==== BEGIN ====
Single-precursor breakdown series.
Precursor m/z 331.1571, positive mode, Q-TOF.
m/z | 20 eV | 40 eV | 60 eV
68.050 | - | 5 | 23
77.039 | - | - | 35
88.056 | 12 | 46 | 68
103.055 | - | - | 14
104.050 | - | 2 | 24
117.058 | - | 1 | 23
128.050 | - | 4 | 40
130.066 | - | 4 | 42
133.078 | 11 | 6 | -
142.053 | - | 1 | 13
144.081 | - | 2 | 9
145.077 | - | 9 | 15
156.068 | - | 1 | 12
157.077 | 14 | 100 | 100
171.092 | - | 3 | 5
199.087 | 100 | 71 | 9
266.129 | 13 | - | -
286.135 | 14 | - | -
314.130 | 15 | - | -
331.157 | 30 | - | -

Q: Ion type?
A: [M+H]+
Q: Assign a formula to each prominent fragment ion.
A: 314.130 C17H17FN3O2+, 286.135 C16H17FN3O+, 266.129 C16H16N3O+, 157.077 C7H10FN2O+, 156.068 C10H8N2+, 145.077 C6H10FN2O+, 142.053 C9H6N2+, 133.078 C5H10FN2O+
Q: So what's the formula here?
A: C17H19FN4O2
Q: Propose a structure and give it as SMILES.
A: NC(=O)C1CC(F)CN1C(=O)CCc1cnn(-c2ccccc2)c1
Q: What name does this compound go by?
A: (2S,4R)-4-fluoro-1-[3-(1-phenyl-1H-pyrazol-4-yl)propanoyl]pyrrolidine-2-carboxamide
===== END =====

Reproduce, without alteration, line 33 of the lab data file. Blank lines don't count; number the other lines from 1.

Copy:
A: (2S,4R)-4-fluoro-1-[3-(1-phenyl-1H-pyrazol-4-yl)propanoyl]pyrrolidine-2-carboxamide